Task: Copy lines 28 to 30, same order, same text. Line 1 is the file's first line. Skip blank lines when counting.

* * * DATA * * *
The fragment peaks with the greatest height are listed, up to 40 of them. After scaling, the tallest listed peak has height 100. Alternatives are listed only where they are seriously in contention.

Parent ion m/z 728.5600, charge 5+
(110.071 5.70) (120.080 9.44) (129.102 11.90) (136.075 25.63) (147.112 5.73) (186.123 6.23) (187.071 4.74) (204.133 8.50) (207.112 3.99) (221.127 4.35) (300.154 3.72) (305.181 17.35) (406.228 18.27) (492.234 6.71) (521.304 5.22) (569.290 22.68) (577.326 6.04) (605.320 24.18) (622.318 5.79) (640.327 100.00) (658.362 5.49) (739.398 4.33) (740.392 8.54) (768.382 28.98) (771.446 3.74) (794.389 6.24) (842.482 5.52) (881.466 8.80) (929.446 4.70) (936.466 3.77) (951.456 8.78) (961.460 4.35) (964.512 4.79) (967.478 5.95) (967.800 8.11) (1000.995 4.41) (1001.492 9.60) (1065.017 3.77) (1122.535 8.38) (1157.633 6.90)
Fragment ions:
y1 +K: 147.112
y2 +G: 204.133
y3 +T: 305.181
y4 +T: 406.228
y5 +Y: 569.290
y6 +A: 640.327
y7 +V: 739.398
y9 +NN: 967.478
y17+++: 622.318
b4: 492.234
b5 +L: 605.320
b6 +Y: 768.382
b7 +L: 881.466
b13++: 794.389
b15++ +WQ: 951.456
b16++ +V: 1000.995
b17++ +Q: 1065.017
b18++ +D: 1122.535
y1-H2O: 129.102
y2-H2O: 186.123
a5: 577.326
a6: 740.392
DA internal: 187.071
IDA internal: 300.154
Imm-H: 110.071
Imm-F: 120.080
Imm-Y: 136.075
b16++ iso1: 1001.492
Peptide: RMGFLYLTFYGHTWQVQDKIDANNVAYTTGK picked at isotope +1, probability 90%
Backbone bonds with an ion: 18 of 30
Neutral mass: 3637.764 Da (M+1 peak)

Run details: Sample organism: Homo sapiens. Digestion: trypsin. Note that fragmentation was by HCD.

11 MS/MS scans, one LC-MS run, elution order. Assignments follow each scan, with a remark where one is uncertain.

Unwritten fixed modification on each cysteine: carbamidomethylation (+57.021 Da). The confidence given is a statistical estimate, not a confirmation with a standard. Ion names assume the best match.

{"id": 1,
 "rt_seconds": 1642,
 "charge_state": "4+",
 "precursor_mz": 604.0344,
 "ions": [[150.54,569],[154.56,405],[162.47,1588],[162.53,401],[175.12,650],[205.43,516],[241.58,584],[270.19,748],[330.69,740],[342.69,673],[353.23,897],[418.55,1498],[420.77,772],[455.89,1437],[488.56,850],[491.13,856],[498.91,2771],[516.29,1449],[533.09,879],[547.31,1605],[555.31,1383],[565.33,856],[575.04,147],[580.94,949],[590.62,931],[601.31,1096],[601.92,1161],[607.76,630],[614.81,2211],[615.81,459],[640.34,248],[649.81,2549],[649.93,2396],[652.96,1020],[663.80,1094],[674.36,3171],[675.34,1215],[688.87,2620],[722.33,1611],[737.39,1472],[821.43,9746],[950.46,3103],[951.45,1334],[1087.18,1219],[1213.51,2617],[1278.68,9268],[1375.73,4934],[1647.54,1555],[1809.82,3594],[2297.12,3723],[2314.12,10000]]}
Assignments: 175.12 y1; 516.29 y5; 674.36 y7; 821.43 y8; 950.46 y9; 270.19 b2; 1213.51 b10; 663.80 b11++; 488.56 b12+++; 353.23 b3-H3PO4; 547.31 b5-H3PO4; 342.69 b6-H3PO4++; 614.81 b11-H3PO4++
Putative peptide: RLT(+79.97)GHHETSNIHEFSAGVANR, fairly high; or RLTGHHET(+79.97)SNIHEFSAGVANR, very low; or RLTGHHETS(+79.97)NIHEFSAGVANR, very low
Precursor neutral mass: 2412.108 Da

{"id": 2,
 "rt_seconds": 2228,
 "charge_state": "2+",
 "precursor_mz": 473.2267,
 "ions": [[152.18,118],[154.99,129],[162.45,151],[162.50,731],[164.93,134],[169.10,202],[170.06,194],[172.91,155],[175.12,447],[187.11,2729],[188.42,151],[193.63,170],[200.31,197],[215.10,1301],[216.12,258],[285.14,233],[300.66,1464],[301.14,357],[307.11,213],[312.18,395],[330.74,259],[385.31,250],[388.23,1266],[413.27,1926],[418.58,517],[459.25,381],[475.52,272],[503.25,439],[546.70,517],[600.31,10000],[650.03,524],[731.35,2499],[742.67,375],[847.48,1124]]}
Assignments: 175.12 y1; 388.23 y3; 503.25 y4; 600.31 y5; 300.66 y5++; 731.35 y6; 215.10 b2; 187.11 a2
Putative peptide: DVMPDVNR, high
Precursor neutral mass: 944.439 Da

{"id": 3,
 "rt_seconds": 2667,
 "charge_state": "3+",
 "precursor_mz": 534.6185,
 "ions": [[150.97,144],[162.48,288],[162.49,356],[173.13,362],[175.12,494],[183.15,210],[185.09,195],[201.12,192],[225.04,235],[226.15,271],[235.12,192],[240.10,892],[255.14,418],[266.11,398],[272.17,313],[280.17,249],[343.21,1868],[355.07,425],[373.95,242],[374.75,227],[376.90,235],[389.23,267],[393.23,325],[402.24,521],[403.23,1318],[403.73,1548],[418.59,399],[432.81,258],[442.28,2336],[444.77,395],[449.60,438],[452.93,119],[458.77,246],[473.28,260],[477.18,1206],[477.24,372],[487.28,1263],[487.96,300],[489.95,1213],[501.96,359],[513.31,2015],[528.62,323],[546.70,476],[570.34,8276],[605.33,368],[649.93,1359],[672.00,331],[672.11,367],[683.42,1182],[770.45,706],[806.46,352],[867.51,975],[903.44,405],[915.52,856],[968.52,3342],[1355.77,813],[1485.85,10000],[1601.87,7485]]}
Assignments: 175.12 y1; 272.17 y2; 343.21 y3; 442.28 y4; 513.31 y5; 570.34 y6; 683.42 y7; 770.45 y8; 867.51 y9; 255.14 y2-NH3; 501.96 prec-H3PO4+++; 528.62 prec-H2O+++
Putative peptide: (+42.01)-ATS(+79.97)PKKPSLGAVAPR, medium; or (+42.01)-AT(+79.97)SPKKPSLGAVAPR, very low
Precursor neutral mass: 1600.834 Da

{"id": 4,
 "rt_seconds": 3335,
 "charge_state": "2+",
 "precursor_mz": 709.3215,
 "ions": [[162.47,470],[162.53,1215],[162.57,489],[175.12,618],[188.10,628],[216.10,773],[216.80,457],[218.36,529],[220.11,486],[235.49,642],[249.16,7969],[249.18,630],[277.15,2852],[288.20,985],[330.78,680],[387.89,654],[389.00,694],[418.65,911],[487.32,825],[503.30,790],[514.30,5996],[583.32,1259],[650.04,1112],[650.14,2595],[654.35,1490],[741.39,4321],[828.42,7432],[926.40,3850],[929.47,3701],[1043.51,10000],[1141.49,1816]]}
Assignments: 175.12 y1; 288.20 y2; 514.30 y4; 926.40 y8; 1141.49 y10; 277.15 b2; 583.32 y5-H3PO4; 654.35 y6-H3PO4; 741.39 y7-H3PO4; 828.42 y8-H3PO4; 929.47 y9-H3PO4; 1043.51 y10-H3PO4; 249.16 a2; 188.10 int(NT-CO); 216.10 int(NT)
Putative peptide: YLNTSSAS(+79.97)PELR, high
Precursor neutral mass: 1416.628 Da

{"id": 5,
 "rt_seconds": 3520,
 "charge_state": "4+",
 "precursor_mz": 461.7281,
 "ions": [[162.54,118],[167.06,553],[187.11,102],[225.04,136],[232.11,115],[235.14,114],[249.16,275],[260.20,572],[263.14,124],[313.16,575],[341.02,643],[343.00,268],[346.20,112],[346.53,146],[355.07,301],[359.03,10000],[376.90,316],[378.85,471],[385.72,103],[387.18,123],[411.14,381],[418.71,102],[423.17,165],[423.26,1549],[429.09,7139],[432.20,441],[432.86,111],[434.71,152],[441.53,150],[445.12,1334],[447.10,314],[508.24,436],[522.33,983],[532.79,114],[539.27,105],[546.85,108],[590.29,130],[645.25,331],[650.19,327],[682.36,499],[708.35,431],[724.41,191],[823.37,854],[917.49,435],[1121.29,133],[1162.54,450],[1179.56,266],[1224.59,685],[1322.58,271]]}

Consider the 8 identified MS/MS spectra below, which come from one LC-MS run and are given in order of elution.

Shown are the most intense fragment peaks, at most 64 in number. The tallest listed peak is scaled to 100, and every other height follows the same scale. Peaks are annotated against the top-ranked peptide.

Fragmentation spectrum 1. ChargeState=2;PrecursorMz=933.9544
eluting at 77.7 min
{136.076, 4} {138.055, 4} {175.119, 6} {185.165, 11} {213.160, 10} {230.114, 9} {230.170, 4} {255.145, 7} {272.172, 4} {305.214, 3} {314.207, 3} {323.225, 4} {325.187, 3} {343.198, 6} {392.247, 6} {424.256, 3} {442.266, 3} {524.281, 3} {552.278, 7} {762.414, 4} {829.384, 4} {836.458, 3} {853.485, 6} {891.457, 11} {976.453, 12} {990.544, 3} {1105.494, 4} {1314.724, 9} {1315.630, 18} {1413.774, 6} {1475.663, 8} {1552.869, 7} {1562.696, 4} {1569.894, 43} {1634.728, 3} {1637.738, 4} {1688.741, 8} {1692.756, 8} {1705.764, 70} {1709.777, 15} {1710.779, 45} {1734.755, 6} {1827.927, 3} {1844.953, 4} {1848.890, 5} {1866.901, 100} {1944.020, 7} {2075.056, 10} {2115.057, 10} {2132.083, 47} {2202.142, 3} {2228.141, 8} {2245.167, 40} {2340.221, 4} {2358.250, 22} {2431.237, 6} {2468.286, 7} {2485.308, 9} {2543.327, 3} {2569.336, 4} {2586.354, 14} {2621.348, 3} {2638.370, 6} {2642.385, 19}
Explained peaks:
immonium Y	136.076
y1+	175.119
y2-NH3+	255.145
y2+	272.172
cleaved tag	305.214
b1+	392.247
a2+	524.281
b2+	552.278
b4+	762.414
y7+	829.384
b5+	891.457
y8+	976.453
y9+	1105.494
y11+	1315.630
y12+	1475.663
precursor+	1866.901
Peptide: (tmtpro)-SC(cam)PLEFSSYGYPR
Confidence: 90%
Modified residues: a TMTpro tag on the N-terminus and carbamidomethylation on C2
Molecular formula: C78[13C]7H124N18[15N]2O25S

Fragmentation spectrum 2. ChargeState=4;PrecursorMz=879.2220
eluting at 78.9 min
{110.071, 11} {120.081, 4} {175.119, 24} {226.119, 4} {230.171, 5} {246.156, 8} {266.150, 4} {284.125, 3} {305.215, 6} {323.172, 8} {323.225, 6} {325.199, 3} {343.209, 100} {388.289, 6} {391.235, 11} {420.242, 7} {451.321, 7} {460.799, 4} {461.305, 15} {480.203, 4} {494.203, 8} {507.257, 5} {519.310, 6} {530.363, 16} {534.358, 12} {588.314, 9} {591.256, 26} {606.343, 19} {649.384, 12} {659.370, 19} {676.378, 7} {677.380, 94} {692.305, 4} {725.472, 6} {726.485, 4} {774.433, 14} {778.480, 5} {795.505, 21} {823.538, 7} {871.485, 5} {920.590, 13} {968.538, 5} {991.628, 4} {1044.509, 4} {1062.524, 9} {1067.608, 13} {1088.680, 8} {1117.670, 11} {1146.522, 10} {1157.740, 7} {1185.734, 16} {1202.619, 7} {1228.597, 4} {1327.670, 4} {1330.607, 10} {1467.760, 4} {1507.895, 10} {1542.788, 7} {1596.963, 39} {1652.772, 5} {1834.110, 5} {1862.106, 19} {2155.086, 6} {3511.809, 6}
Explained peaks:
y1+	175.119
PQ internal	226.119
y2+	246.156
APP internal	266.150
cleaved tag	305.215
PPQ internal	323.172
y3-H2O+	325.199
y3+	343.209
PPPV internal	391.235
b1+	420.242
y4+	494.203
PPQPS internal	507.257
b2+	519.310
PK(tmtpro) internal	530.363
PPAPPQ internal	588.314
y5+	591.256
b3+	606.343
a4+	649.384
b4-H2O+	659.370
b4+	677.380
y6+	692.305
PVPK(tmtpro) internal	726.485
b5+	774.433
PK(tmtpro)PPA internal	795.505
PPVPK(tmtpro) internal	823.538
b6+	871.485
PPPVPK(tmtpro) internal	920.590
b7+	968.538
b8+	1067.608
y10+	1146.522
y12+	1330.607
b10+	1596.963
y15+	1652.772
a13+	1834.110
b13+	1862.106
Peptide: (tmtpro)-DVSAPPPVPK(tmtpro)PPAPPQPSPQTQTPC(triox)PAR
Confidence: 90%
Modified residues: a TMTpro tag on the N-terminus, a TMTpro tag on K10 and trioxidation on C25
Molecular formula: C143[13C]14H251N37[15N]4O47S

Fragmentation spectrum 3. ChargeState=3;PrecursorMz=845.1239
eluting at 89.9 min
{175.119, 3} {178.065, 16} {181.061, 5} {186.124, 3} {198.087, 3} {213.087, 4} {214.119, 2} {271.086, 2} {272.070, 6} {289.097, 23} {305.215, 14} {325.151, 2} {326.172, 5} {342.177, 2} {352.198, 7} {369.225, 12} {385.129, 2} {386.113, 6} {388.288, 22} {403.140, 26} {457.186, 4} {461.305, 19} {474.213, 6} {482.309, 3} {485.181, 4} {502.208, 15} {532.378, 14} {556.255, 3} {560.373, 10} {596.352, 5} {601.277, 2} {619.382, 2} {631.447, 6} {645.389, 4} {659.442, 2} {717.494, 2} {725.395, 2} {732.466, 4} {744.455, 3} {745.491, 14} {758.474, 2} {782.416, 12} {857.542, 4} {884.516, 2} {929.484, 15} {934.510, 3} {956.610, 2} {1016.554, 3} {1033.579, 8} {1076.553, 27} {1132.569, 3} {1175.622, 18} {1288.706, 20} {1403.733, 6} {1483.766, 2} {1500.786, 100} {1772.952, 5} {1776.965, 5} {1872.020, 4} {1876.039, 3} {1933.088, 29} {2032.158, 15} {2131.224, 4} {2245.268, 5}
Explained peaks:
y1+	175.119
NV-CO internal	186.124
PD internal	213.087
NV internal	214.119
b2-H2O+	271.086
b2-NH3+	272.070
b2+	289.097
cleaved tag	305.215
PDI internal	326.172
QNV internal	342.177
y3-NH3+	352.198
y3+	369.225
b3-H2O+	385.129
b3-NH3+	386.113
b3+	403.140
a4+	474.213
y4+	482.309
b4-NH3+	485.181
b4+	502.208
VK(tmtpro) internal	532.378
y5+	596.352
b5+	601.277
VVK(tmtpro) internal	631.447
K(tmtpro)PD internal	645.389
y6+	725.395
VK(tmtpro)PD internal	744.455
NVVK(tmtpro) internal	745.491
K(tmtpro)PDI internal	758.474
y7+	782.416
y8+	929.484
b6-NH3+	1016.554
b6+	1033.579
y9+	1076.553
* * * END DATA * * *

IDA internal: 300.154
Imm-H: 110.071
Imm-F: 120.080